Lawsuit: Mississippi Power’s Kemper Project ‘Fleeced’ the Public

Just four months after the Mississippi Public Service Commission (PSC) approved an agreement (EC-120-0097-00 ) that has downsized bills and provided an additional credit to Mississippi Power’s 186,000 ratepayers in the southeastern part of the state, the utility has been hit with a lawsuit for “fleecing the public” in building the “goliath” coal gasification power plant.

Kemper County power plant – a state-of-the-art project initiated by Mississippi Power that was supposed to demonstrate carbon capture at a coal-fired facility – is now two years behind on its construction schedule and costs at the site have escalated to $6.5 billion, or triple the original estimate.

The lawsuit (Cause No. A2401-16-45) was filed on March 2 in Harrison County Circuit Court Mississippi, First Judicial District, by three plaintiffs —Biloxi Freezing & Processing, a seafood processing firm; Gulfside Casino Partnership, doing business as Island View Casino; and Gulfport resident John Carolton Dean — alleging the investor-owned utility, a subsidiary of Atlanta-based Southern Company, has avoided accountability for “fraud and mismanagement “while depriving the public of profits.

The December PSC agreement focused on permanent rates associated with parts of Kemper that are already in operation – specifically, the combined-cycle part of the plant. Under the terms defined by the PSC:

  • As of January, Kemper rates were reduced for residential customers by about $4.70 below the current interim rate increase for a residential customer using 1,000 kilowatt-hours (kWh) a month.
  • Mississippi Power would credit back to customers the difference between the interim rates the company has collected since August and the permanent rates in the latest agreement. This will result in an approximate average $22 one-time credit to residential customers’ bills within 90 days.

In the current suit, the plaintiffs are not seeking to change the utility’s rates. According to – a nonprofit organization that advocates for the electorate at the state government level – the plaintiffs, represented by local attorney Joe Sam Owen and California attorney Michael Avenatti, are seeking economic losses, punitive damages, attorney fees and court costs.

We are aware of the suit filed and believe it’s without merit and baseless,” said Mississippi Power spokesman Jeff Shepard told Watchdog. “It’s unfortunate that others are attempting to discredit Mississippi Power with no legitimate grounds. The company will defend itself in this lawsuit.”

The advocacy group reports that this represents the third lawsuit filed against Mississippi Power concerning the Kemper Project, and it takes a different legal avenue than the others. The Sierra Club filed suit in 2010 (Docket No. 2009-UA-1) over the certificate of convenience and necessity, which was the Mississippi Public Service Commission’s go-ahead to the utility to build and operate the Kemper Project. The Mississippi Supreme Court later threw out the first certificate and a new one in 2012 with a $2.88 billion cost cap was approved by the PSC. The Sierra Club and Mississippi Power settled their lawsuit in 2014.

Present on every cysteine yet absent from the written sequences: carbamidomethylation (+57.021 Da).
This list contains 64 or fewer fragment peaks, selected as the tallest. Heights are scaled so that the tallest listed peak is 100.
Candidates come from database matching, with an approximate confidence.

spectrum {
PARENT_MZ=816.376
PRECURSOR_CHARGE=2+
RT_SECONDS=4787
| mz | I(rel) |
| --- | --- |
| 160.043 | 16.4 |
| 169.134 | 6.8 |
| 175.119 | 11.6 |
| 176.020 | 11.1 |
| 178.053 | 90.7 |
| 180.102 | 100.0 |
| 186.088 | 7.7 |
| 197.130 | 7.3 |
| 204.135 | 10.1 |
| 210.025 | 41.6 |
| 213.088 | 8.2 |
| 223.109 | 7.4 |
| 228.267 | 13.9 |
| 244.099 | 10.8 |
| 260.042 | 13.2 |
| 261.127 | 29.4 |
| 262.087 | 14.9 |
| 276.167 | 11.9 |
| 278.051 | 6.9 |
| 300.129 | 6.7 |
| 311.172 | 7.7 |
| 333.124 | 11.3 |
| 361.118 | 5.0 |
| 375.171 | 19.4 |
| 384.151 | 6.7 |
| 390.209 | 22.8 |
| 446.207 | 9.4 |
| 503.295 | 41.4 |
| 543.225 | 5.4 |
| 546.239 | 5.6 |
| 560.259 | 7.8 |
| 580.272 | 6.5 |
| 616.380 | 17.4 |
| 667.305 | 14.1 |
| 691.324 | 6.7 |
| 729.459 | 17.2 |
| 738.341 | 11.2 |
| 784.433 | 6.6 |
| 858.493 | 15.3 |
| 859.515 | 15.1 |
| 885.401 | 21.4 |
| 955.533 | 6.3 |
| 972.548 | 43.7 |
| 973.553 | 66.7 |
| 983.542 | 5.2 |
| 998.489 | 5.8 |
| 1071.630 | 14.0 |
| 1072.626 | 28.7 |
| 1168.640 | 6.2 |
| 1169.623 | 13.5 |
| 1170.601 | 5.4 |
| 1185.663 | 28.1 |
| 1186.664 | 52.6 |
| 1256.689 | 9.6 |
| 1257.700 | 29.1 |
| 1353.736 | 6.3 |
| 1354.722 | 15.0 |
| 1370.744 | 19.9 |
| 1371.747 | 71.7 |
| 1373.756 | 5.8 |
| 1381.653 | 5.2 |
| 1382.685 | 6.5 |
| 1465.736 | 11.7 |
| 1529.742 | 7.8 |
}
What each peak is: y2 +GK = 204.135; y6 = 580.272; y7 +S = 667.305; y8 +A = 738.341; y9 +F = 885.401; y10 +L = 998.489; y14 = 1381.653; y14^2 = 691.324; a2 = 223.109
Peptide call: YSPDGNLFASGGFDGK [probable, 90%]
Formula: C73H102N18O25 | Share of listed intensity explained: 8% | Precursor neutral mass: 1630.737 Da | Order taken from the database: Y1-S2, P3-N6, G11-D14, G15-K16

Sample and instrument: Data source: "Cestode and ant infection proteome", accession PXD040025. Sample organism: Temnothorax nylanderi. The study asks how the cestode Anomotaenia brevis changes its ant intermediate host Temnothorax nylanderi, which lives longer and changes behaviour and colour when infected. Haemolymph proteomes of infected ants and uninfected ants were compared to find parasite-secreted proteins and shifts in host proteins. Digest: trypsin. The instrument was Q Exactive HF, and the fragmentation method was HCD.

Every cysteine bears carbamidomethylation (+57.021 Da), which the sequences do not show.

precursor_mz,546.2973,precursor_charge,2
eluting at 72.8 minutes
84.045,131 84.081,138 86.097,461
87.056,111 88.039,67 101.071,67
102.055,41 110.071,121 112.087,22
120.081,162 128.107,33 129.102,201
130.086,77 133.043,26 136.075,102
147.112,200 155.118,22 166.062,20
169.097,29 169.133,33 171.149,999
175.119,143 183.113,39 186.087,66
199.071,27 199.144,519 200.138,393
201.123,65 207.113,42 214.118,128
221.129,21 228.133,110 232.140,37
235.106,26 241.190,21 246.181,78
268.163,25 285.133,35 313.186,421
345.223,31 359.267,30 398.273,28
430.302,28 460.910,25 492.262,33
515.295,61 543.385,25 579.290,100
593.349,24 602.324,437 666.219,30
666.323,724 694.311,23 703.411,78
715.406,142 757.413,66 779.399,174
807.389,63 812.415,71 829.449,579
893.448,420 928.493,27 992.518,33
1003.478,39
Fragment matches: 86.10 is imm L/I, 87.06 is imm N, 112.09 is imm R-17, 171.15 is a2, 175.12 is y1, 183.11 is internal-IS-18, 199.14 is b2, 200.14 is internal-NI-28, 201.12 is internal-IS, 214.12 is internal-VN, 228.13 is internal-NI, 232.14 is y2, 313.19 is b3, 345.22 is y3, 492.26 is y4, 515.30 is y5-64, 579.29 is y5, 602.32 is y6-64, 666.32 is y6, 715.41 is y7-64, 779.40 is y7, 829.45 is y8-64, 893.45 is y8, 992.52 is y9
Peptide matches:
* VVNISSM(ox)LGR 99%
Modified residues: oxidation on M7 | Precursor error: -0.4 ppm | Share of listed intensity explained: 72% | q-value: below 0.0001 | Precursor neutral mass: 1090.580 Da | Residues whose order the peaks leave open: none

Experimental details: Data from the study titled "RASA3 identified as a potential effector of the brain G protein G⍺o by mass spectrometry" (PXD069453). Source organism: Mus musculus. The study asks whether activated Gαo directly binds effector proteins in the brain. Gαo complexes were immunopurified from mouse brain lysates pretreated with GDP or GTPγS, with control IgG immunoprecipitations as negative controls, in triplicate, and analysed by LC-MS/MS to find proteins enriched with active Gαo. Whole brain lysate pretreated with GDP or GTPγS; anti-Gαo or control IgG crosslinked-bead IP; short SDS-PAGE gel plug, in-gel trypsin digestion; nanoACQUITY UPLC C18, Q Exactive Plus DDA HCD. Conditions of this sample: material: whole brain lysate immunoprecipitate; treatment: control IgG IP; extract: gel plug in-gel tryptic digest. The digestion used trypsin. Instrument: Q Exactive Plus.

Second, the group said, Hattiesburg businessman Thomas Blanton filed suit against Mississippi Power in 2012 over the company’s Kemper-related rate increases under the Baseload Act of 2008 – which enabled utilities to recover costs for “prudently incurred pre-construction, construction, operating and related costs.”

That case made it all the way to the Mississippi Supreme Court, which struck down a Mississippi Power rate increase enacted in 2013 to cover the construction of Kemper and forced the utility to issue refunds to customers. The justices ruled the company could not use construction work-in-progress money because the PSC had not ruled on the “prudency” of the plant’s cost.

The complainants now say, “As a result of the perceived financial safety net created by the Baseload Act, defendant has mismanaged the project, leading to significant delays and overruns.”

They note in their filing, “At the same time that it was seeking a rate increase, Mississippi Power sought to disarm the public with misleading and deceptive messages … extolling the virtues of the Kemper Power Plant.” Among the claims:

  • “Kemper was ordered to be built by the Mississippi Public Service Commission after extensive hearings regarding the needs of Mississippi Power customers;”
  • “Kemper is bring jobs, growth, and progress to south Mississippi;”
  • “Energy experts the world over have hailed Kemper as the future of low-cost, clean energy;” and
  • “A recent Supreme Court decision could result in a rate increase of 35 [percent] to 40 percent.”

What’s more, they accuse the defendant of falsely claiming to the commission “that it was running out of cash could no longer borrow on its own, and could not count on its parent, Southern Company.”

The plaintiffs are now asking the court to grant them relief in the form of economic loss suffered, punitive damages, attorneys’ fees, court costs, and pre- and post-judgment interest.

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